|Guided Independent Study||Independent study||1||30:00||30:00||Consolidation of new technical knowledge with underlying principles|
Teaching Rationale And Relationship
The lectures provide factual material; the practical classes introduce and allow students to practise laboratory skills and important techniques; the seminars provide periods to introduce and discuss topics not practised in the laboratory; the field trip exposes the students to a biotechnological company, to their industrial site, and to explanations of their purposes and methods.
The practicals give students hands-on experience in fundamental laboratory techniques with appropriate supervision and guidance. Practical skill assessment completed during the workshop will assess knowledge outcomes of methodology. Private study, both during and after the workshop, is necessary for students to absorb information gained from instruction and practical work, to deepen knowledge and understanding through reading of supporting references, and to prepare assignments on data analysis and comprehension.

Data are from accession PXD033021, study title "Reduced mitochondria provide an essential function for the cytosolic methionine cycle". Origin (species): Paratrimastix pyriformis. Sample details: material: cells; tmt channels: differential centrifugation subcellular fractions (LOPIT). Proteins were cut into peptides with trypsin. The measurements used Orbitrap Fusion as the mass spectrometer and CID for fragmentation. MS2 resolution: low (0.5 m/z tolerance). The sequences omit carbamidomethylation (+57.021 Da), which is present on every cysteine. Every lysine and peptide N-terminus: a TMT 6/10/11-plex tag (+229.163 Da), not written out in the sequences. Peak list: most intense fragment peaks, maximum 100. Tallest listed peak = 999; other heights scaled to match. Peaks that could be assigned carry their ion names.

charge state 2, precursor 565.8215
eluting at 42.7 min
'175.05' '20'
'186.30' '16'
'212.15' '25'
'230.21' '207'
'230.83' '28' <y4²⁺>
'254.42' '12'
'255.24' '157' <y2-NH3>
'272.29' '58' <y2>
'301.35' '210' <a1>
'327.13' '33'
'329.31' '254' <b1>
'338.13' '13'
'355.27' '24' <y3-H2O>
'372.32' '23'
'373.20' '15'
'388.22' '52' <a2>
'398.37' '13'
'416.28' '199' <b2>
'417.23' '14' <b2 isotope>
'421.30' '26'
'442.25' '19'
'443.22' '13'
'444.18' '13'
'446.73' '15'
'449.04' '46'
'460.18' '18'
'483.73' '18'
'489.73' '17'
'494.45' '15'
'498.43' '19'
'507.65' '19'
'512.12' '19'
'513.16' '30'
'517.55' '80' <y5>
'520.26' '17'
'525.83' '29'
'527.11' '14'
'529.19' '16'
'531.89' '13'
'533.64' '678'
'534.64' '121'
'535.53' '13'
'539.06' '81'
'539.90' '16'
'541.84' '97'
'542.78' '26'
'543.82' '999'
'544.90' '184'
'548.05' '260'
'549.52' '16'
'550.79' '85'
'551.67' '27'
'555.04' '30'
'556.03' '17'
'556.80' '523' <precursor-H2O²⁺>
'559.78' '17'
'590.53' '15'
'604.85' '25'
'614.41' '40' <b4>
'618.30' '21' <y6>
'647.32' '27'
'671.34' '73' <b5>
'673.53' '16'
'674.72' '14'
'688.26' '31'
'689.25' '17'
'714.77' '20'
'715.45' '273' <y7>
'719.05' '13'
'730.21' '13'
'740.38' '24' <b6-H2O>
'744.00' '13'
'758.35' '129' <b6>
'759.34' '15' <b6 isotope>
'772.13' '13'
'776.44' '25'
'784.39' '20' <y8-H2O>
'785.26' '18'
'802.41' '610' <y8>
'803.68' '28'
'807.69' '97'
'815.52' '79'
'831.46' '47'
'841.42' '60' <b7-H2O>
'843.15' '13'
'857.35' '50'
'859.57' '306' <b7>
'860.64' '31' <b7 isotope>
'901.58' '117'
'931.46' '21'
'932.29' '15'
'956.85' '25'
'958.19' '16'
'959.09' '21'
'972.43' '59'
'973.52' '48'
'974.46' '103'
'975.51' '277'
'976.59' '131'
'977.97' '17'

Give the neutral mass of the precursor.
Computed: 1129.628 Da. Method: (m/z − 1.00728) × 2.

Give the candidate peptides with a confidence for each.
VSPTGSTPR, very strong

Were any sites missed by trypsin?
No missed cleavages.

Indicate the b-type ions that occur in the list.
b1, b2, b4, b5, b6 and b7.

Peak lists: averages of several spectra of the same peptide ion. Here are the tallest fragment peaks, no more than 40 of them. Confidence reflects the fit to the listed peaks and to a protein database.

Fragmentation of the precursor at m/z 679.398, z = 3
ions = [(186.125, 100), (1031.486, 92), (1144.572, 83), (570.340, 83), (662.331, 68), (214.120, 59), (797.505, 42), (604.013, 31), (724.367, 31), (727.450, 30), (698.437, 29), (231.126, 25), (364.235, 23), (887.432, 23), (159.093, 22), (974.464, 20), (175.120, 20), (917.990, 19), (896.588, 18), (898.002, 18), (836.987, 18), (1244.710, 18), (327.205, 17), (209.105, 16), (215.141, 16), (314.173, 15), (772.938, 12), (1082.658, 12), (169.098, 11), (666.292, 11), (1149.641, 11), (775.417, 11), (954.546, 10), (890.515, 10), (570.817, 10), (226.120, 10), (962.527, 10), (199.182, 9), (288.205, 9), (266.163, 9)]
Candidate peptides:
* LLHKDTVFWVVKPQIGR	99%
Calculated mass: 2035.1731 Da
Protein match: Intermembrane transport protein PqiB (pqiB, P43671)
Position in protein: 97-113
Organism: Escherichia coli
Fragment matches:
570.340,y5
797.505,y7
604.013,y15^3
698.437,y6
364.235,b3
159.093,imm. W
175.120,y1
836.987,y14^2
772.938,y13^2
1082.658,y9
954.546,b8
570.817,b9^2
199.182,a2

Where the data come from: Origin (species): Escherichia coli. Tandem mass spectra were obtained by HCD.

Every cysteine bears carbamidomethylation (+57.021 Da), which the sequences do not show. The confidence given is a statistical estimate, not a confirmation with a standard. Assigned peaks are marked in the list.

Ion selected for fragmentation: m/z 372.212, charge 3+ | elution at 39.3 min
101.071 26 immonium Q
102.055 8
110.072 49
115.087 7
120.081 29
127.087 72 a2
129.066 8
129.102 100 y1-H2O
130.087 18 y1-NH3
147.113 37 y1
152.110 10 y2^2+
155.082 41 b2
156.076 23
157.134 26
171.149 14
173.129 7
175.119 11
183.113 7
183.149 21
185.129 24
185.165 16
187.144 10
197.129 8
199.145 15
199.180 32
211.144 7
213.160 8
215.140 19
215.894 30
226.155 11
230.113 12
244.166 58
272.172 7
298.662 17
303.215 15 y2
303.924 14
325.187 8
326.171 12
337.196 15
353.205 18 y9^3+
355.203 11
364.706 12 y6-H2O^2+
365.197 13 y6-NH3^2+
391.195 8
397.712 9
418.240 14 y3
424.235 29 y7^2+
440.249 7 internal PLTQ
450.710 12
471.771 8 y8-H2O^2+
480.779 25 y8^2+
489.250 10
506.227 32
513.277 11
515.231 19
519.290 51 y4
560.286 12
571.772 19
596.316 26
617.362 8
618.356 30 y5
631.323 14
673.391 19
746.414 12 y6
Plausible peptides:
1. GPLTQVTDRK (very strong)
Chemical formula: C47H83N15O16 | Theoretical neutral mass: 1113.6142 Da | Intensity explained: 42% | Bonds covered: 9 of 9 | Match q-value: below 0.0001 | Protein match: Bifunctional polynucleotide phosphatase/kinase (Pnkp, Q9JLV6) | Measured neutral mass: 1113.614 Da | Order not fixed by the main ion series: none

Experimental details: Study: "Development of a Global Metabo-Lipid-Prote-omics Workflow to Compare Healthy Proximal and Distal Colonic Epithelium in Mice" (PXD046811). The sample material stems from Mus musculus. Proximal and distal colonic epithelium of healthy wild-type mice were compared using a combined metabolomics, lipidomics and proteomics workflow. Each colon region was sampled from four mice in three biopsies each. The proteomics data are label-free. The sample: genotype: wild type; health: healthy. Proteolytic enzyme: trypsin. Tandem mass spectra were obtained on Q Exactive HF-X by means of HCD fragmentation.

The format of resits will be determined by the Board of Examiners
|Written exercise||2||M||25||Essay (max. 2000 words)|
|Report||2||M||15||Data analysis report (500 words plus analysis)|
|Prof skill assessmnt||2||M||10||Lab skills assessment|
|Reflective log||2||M||Reflective blog on the peer marking exercise|
Assessment Rationale And Relationship
The exam is designed to test understanding, synthesis and analysis, and retention of the important concepts of recombinant DNA technology. The assessed practical work will assess both the practical skill and knowledge based learning outcomes of the workshop. The essay will test knowledge-based learning outcomes through understanding of the biological system studied. Both subject-specific and key skill learning outcomes are assessed by the requirement to present a piece of data analysis and presentation in an acceptable scientific format.
The reflective blog on the peer marking exercise will provide the students with a unique perspective of how their own work compares to that of their peers. By recording these thoughts and feelings in a reflective blog and by providing feedback to their peers they will understand where their own work needs improvement.